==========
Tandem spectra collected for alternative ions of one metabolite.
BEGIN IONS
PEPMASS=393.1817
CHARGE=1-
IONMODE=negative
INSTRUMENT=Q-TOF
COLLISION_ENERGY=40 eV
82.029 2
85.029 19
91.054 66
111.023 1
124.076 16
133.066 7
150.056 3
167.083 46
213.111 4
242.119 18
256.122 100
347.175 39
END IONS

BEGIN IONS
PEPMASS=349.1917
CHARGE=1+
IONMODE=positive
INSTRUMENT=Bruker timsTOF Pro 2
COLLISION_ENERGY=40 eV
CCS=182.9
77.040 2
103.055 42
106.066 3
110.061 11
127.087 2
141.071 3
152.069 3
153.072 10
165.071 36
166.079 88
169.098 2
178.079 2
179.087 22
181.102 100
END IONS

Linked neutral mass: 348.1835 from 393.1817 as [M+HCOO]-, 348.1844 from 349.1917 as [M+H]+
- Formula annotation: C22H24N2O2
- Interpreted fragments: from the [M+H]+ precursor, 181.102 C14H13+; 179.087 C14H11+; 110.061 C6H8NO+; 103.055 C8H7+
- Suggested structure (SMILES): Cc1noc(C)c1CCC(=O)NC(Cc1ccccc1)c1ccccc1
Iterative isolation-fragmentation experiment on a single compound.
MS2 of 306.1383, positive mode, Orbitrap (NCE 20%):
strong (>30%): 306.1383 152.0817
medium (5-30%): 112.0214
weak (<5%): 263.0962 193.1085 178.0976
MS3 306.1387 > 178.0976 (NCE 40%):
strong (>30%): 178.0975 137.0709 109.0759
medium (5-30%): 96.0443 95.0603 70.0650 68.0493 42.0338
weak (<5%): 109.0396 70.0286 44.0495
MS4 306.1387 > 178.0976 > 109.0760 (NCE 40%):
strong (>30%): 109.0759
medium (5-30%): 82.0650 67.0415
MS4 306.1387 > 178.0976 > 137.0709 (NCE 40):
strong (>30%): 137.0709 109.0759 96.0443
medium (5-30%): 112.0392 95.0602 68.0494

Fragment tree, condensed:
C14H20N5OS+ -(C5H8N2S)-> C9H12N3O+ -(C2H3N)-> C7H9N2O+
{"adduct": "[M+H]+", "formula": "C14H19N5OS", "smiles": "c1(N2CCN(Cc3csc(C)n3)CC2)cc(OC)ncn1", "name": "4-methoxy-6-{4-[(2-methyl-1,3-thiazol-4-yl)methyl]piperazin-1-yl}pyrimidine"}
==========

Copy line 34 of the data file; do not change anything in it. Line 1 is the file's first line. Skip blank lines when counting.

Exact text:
152.069 3